PHEN Guidance on Early Detection Testing for Prostate Cancer

African American men suffer the highest prostate cancer incidence and mortality rates among men of all racial and ethnic backgrounds in the United States. This racial disparity is the largest for any major cancer and all African American men are deemed to be at high - risk for prostate cancer. While the African American prostate cancer mortality rate is 2.5 times greater than for men of other ethnic and racial groups, the mortality rate declined by 40% from 1992 to 2010 according to data published by the National Cancer Institute. Most studies attribute much of this decline to an earlier detection of the disease since the widespread use of the Prostate Specific Antigen (PSA) test.

There is ongoing debate and controversy surrounding the use of the PSA test. The "PHEN Consensus Statement on PSA Testing for African American Men for the Early Detection of Prostate Cancer" was published on September 18, 2013. This statement is the basis for PHEN's guidance as outlined here.

 A). Baseline PSA testing for African Americans and other men deemed to be at high - risk  for prostate cancer is suggested beginning at age 40 for predicting their future risk of prostate cancer. 

A baseline PSA in the 40s has value for risk stratification. Men in this age group should discuss the benefits and risk of PSA testing with their physicians as part of a shared decision-making process. PSA testing should be a consideration for men with a life expectancy of more than ten (10) years.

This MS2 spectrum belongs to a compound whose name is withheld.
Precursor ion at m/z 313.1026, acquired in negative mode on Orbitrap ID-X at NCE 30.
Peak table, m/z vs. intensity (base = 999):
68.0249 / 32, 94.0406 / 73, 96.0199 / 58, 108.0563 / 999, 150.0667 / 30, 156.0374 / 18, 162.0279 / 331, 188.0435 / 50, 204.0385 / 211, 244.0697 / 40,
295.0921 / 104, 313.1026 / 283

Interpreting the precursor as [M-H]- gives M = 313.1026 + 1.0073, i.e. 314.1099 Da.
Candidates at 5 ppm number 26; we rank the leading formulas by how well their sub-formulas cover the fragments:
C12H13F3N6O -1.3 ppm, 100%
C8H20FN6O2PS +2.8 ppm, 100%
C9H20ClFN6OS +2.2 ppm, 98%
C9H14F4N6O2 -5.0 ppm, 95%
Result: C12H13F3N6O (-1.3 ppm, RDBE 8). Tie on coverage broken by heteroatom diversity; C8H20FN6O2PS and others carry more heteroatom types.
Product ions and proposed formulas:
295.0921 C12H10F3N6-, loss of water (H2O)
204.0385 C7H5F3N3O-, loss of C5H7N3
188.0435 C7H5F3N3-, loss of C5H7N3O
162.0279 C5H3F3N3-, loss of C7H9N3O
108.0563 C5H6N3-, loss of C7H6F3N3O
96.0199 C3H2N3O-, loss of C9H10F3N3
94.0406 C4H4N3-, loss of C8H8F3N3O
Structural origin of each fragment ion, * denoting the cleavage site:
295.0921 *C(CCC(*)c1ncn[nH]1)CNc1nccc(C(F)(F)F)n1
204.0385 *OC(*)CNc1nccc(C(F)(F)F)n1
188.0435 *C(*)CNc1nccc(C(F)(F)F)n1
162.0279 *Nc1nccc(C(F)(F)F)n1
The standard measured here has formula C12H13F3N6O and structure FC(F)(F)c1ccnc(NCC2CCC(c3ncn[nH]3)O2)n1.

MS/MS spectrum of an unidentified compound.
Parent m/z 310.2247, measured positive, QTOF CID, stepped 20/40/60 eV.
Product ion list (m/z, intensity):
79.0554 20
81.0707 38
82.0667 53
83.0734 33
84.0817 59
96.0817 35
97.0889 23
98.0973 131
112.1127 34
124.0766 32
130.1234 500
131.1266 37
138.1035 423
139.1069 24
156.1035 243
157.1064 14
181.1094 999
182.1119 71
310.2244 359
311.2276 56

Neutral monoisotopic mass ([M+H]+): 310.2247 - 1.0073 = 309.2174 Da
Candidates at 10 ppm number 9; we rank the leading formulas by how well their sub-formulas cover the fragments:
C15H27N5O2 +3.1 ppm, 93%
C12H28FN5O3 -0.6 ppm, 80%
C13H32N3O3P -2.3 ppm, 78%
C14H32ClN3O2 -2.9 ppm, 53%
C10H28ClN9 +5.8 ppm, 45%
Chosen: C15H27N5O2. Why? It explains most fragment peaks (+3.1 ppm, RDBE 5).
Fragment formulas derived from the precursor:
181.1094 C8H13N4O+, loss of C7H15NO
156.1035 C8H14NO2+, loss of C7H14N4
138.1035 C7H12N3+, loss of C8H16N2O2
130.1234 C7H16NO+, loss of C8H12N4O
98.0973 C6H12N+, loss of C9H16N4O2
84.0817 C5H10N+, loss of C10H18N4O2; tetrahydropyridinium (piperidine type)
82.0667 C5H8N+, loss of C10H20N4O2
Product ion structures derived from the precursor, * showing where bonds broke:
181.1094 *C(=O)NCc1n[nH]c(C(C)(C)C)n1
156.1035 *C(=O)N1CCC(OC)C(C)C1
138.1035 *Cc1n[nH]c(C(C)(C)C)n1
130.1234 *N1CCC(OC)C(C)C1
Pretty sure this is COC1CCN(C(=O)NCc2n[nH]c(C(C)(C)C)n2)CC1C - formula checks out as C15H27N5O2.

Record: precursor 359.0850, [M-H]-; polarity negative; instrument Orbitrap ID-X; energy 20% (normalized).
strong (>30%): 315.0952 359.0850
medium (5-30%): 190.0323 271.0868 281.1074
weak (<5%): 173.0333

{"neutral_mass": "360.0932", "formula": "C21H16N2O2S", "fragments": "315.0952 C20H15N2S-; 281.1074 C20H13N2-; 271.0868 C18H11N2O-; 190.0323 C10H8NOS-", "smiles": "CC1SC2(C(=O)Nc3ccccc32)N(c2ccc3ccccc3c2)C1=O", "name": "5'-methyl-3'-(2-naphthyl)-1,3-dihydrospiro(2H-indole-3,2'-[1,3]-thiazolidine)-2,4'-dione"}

B). PSA testing should not be considered on its own, but rather as part of a multivariable approach to early prostate cancer detection. 

The PSA test is an imperfect predictor of current risk and additional variables such as digital rectal examination (DRE), prostate volume, family history, ethnicity, risk prediction models, and new tools, can help to better risk stratify men. 

 C). A prostate cancer diagnosis must be uncoupled from prostate cancer intervention.

 Although early detection is essential to diagnose high-risk cases within the window of curability, many men with low-risk prostate cancer do not need immediate aggressive treatment. Men should consult with their physician(s) about their treatment options and caution should be exercised to prevent over-treatment. Active surveillance protocols have been developed and have been shown to be a reasonable and safe option for many men with low-volume, low-risk prostate cancer. Men diagnosed with the disease should discuss this option with their physician(s). 
 

Note: African-American men, men with a family history of prostate cancer, and Vietnam veterans exposed to agent orange are deemed to be at high-risk for prostate cancer.

 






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